from The American Heritage® Dictionary of the English Language, 4th Edition

  • adj. Relating to, characteristic of, or resulting from dogma.
  • adj. Characterized by an authoritative, arrogant assertion of unproved or unprovable principles. See Synonyms at dictatorial.

from Wiktionary, Creative Commons Attribution/Share-Alike License

  • adj. Adhering only to principles which are true a priori, rather than truths based on evidence or deduction.
  • adj. Pertaining to dogmas; doctrinal.
  • adj. Asserting dogmas or beliefs in a superior or arrogant way; opinionated, dictatorial.

from the GNU version of the Collaborative International Dictionary of English

  • adj. Pertaining to a dogma, or to an established and authorized doctrine or tenet.
  • adj. Asserting a thing positively and authoritatively; positive; magisterial; hence, arrogantly authoritative; overbearing.
  • n. One of an ancient sect of physicians who went by general principles; -- opposed to the Empiric.

from The Century Dictionary and Cyclopedia

  • Pertaining to or of the nature of a dogma or an authoritatively settled doctrine; pertaining to dogma or authoritative doctrine in general: as, dogmatic theology.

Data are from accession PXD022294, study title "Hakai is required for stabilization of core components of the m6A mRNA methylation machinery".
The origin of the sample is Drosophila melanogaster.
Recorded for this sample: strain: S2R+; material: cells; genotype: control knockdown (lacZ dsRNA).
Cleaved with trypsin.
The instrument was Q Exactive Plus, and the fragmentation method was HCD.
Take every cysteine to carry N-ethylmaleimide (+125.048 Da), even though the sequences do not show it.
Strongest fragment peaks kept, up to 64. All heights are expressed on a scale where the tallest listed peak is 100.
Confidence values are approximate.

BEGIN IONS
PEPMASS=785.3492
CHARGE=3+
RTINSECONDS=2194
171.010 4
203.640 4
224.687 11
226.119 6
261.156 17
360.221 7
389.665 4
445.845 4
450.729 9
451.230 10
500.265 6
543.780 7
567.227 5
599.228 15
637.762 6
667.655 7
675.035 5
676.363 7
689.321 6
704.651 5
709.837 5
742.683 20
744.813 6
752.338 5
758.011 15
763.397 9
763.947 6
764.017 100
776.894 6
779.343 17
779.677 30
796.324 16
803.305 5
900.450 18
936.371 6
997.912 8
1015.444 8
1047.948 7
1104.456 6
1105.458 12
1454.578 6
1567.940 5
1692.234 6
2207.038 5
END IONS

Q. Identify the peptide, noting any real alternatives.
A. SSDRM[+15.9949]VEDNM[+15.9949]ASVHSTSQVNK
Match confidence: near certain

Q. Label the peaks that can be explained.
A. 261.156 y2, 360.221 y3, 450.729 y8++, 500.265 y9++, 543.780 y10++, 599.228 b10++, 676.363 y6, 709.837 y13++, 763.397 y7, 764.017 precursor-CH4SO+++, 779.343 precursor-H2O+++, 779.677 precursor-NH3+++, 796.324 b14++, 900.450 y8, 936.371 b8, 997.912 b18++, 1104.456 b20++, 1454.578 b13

• Asserting, or disposed to make positive assertions of, opinion, doctrine, or fact without presenting argument or evidence, or in an overbearing and arrogant manner.
  • In the Kantian philosophy, relating to that kind of metaphysics which deduces its doctrines syllogistically, or from the analysis of conceptions, setting out with those which seem perfectly clear and distinct: opposed to critical.
  • n. Same as dogmatics.
  • n. A dogmatist.

from WordNet 3.0 Copyright 2006 by Princeton University. All rights reserved.

  • adj. of or pertaining to or characteristic of a doctrine or code of beliefs accepted as authoritative
  • adj. relating to or involving dogma
  • adj. characterized by assertion of unproved or unprovable principles


from The American Heritage® Dictionary of the English Language, 4th Edition

Late Latin dogmaticus, from Greek dogmatikos, from dogma, dogmat-, belief; see dogma.

from Wiktionary, Creative Commons Attribution/Share-Alike License

From French dogmatique, from Late Latin dogmaticus, from Hellenistic Ancient Greek δογματικός ("didactic"), from δόγμα ("dogma").



Log in or sign up to get involved in the conversation. It's quick and easy.

  • highly opinionated, not accepting that your belief may not be correct

    Bryan is dogmatic in his belief that the earth is flat, claiming that all pictures of a spherical earth are computer generated.

    October 12, 2016